In relation to age the High Court said that, “considerations of fairness and common sense dictate that, in at least some circumstances, the age of the accused should be attributed to the ordinary person of the objective test.”
 Section 304(1) of the Criminal Code makes provision for provocation in the context of a murder charge:
“When a person who unlawfully kills another under circumstances which, but for the provisions of this section, would constitute murder, does the act which causes death in the heat of passion caused by sudden provocation, and before there is time for the person’s passion to cool, the person is guilty of manslaughter only.”
 Section 304(1) does not expressly refer to a requirement that an ordinary person would react as the accused did. Nonetheless, it has been accepted that, “provocation in section 304 of the Code bears the common law meaning as expounded from time to time”: R v Buttigieg. In that case the Court of Appeal gave emphasis to those passages in Stingel to the effect that the objective threshold test, based on the reactions of an ordinary person (expressly mentioned in s 268, but not s 304) was part of the common law defence of provocation. It was accepted in Buttigieg that much of what was said in Stingel was applicable to s 304 of the Queensland Code. In particular those parts of Stingel extracted above were cited in Buttigieg as being applicable to a defence of provocation raised under s 304 of the Code. The same approach was taken in the later Court of Appeal case of R v Mogg, again particularly in relation to the passages extracted from Stingel, above.
 As to s 8 of the Code, the appellant acknowledged that an objective test applied in determining whether or not the offence actually committed, was of such a nature that its commission was a probable consequence of the prosecution of the unlawful purpose. But it was argued that, in the same way that youth and immaturity are imported into the objective, ordinary person test, in provocation cases, so they should be imported into the test relevant to the third limb of s 8. The appellant acknowledged that there was no authority to this effect. The authority concerning the third limb of s 8 all tends, in my view, to the opposite conclusion.
 In R v Keenan Kiefel J said:
“The purpose of s 8 is to extend the criminal responsibility of the parties to a common purpose to an offence other than that which was intended to be committed. The section limits the extension of that responsibility by requiring that the nature of the offence committed be such as to be a probable consequence of the common purpose. The test of probable consequence reflects the historical approach of the common law. … Responsibility does not depend upon the foresight of the parties to the common purpose. Although the common law has come to embrace such a test, the test in s 8 is an objective one.”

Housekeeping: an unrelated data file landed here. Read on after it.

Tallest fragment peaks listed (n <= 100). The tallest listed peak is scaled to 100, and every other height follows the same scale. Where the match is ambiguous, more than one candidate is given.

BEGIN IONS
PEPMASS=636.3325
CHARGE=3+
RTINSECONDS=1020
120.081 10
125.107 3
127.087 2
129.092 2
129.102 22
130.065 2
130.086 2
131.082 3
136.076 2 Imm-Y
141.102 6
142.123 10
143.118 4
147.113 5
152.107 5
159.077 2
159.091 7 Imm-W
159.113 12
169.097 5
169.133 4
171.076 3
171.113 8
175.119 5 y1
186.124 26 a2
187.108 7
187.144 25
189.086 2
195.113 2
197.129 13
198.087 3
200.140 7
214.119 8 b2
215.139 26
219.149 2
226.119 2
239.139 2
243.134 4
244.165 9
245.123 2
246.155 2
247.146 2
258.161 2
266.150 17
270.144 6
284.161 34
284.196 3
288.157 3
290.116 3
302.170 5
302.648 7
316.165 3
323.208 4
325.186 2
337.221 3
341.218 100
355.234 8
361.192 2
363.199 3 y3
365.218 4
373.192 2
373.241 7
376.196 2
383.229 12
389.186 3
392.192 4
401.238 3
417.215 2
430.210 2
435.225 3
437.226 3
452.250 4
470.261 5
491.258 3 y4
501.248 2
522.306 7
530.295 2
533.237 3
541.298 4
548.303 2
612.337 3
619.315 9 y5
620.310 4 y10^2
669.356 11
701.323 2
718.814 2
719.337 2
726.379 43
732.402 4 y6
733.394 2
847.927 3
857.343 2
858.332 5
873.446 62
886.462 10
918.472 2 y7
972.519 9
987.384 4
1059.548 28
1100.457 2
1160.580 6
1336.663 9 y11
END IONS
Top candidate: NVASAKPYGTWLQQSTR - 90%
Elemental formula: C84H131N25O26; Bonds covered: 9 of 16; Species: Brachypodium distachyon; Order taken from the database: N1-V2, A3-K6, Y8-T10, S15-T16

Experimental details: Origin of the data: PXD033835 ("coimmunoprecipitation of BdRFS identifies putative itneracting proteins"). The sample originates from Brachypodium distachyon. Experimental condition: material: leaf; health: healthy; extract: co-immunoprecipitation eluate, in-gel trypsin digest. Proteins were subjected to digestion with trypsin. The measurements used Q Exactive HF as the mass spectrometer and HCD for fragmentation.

Further at p 434 of that judgment Kiefel J said:
“Further, the test to be applied under s 8 is as to the probable consequences of the common plan, not what the parties might have foreseen. Even if the respondent had not anticipated that a gun might be used, he may nevertheless be held criminally responsible where it was used and caused the very level of harm that had been intended. In a case involving an objective of this kind the means actually used may not assume importance in the determination of probable consequence.”
 Justice Kiefel cited Stuart v The Queen as authority in this regard. In Stuart Gibbs J, with whose reasons Menzies J agreed, said:
“Finally it was submitted that it was not open to the jury to find that the murder committed by Finch was of such a nature that its commission was a probable consequence of the prosecution of the unlawful purpose of extortion. To consider this submission it is first necessary to decide whether, as was submitted on behalf of the applicant, ‘a probable consequence’ within s 8 is a consequence which the accused was aware was likely to follow from the prosecution of the purpose, i.e. whether the words of s 8 referring to ‘a probable consequence’ import a subjective test. Clearly, in my opinion, they do not. The question posed by the section is whether in fact the nature of the offence was such that its commission was a probable consequence of the prosecution of the common unlawful purpose and not whether the accused was aware that its commission was a probable consequence. This was recognized by all the members of this Court in Brennan v The King. Starke J said:
‘A probable consequence is, I apprehend, that which a person of average competence and knowledge might be expected to foresee as likely to follow upon the particular act; though it may be that the particular consequence is not intended or foreseen by the actor.’
Dixon and Evatt JJ said:
‘The expression “offence … of such a nature that its commission was a probable consequence of the prosecution of such purpose” fixes on the purpose which there is a common intention to prosecute. It then takes the nature of the offence actually committed. It makes guilty complicity in that offence depend upon the connection between the prosecution of the purpose and the nature of the offence. The required connection is that the nature of the offence must be such that its commission is a probable consequence of the prosecution of the purpose.”
 In R v Pascoe this Court dealt with a case which was factually similar to the one before us. Pascoe was one of four men charged with murder. The four men had beaten their victim because he repudiated a promise to supply them with marijuana. McPherson JA said: